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Costigan outlined Electra’s three-part strategy. The company already produces revenue from its chalky geyserite (aluminum silica) quarry on Vancouver Island. Secondly, the company’s new acquisitions offer potentially very low capex to produce jade, including B-grade jade for neglected industrial applications like table tops, ball bearings and brake pads.
Thirdly, Electra is “the only public company in the jade mining business and that excites Chinese investors, and they’re clamouring to get in.”
Lakeland raised “a little north of $5.1 million, the third-largest amount raised in the Basin last year,” said Leschuk. “We look to spend that money efficiently and effectively. Going into the summertime, we have four projects to work on. That entire budget is $800,000 so we’re always looking 18 to 24 months ahead and we want to manage our money wisely.”
We got sniffs of uranium so we’ll do more ground work during the summer and announce our next drill program. We know there’s uranium up there, we just need to go and find it.—Roger Leschuk, manager of corporate communications for Lakeland Resources
A case in point: Lakeland initially set out to drill 1,500 metres on its Star/Gibbon’s Creek Phase I program. But the company ended up sinking 2,500 metres “and still came in under budget,” Leschuk emphasized. “We got sniffs of uranium so we’ll do more ground work during the summer and announce our next drill program. We know there’s uranium up there, we just need to go and find it.”
Acknowledging that “capital is the lifeblood” of junior explorers, Hardy reiterated Equitas’ commitment to work cost-effectively. “At this point we are anticipating a summer drill program and ground-based geophysics. But having said that, the capital we do take in, it’s absolutely critical that it gets deployed efficiently and effectively … to advance the project as forward as we can for as few dollars as possible.”
Having previously been an exploration contractor, Hardy has experience passing on cost-saving measures to clients. He brings the same experience to Equitas, “directing capital at the targets that get us and our shareholders the biggest increase in value that we possibly can.”
What about optionality, Berry asked. What do these companies have as a hedge?
Tantalum, responded Grove. Commerce’s Blue River project in B.C. is potentially “the largest production scenario in the world for tantalum right now” and “would be a completely conflict-free producer.” In March Commerce filed an updated 43-101 technical report for Blue River, which achieved a preliminary economic assessment in 2011.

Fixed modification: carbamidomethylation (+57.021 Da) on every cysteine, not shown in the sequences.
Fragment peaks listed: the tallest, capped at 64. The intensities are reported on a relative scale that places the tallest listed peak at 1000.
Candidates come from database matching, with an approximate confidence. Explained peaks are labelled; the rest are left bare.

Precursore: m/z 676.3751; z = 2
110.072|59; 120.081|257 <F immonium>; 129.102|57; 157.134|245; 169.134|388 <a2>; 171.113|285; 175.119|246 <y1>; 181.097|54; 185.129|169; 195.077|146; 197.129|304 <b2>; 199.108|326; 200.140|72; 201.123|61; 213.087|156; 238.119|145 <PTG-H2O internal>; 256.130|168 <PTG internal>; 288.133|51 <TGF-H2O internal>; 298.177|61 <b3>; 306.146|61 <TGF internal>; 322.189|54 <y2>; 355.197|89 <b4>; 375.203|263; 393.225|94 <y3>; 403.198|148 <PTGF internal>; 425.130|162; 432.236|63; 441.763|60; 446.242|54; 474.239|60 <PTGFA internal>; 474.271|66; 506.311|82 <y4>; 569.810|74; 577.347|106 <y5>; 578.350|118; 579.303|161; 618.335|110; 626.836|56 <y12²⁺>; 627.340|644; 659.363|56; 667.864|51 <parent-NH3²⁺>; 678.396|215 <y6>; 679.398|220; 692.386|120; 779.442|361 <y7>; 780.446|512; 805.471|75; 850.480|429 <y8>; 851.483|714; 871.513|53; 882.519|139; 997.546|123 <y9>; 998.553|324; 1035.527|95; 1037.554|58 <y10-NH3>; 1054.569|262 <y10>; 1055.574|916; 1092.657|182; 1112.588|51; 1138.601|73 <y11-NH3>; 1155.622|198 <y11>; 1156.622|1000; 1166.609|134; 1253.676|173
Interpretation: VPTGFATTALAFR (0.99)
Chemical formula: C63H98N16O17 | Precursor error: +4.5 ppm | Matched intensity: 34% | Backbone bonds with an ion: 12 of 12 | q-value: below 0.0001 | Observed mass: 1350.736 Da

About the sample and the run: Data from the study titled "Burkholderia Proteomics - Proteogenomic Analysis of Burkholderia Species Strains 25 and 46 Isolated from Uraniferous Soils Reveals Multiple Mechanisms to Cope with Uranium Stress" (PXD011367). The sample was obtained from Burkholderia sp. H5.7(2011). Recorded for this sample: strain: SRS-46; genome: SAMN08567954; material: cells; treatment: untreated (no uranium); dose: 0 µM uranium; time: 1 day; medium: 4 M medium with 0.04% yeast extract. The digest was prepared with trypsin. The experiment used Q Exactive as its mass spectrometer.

As for Ashram, the rare earths project also offers fluorite. “We would already have the potential of being the lowest-cost producer outside of China, then there’s this addition of the fluorite byproduct,” Grove said.
Costigan pointed to Electra’s industrial minerals properties, such as the chalky geyserite operation that brought $1.2 million in revenues last year. But getting back to jade, he said, “There’s an emotional attachment and a spiritual connection that goes back 6,000 years in Chinese cultural history, and that is a powerful, powerful motivator.”
Lakeland spreads its optionality through 32 properties totalling over 300,000 hectares, one of the Basin-region’s largest portfolios. Four projects have been prioritized for advancement, three of them drill-ready. Among other opportunities, that suggests joint venture potential. “If people want to partner with us, we’ll have plenty of opportunities to join us,” Leschuk said.
Equitas sees similar potential. “We’re very much focused on bringing a partner in to take [Garland] to the end game,” Hardy explained. “We’re not mine builders, we’re junior exploration. We’re good at what we do. You hand it over to the big guys when it’s time to move forward, then go on and find the next one.”
Disclaimer: Zimtu Capital Corp, Commerce Resources Corp and Lakeland Resources Inc are clients of OnPage Media Corp, the publisher of ResourceClips.com. The principals of OnPage Media may hold shares in those companies.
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